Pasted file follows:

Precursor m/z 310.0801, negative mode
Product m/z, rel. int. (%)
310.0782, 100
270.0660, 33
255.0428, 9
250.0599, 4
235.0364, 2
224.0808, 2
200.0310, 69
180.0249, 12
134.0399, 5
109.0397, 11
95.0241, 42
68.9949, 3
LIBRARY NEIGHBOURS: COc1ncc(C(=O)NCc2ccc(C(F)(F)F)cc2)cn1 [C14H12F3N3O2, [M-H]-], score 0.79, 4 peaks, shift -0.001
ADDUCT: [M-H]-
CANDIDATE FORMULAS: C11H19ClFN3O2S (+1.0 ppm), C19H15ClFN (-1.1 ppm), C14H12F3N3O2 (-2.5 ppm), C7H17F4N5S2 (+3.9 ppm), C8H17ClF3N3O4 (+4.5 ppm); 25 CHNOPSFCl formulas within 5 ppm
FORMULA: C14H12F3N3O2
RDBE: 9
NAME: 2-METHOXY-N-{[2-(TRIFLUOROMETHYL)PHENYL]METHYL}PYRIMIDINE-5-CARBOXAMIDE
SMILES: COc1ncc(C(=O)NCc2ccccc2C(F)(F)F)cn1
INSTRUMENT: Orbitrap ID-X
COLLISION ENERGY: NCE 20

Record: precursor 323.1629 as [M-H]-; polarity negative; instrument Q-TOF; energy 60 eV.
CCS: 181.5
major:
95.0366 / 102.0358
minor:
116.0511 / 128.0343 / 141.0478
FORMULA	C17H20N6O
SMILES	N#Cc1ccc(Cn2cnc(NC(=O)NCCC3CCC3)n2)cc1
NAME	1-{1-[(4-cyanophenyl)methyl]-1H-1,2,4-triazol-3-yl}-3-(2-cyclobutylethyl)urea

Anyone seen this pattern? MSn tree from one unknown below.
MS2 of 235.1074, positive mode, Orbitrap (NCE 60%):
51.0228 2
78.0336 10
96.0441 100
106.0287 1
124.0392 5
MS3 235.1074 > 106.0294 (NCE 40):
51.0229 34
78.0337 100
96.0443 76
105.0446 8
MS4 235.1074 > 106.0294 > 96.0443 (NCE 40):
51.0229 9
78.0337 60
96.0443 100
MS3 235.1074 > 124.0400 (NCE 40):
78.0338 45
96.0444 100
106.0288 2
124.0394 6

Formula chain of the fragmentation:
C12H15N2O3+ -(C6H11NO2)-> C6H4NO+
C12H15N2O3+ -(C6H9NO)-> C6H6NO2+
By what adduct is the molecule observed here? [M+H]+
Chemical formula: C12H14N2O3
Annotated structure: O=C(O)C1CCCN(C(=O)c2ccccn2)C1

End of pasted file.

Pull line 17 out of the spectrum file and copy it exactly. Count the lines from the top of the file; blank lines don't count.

CANDIDATE FORMULAS: C11H19ClFN3O2S (+1.0 ppm), C19H15ClFN (-1.1 ppm), C14H12F3N3O2 (-2.5 ppm), C7H17F4N5S2 (+3.9 ppm), C8H17ClF3N3O4 (+4.5 ppm); 25 CHNOPSFCl formulas within 5 ppm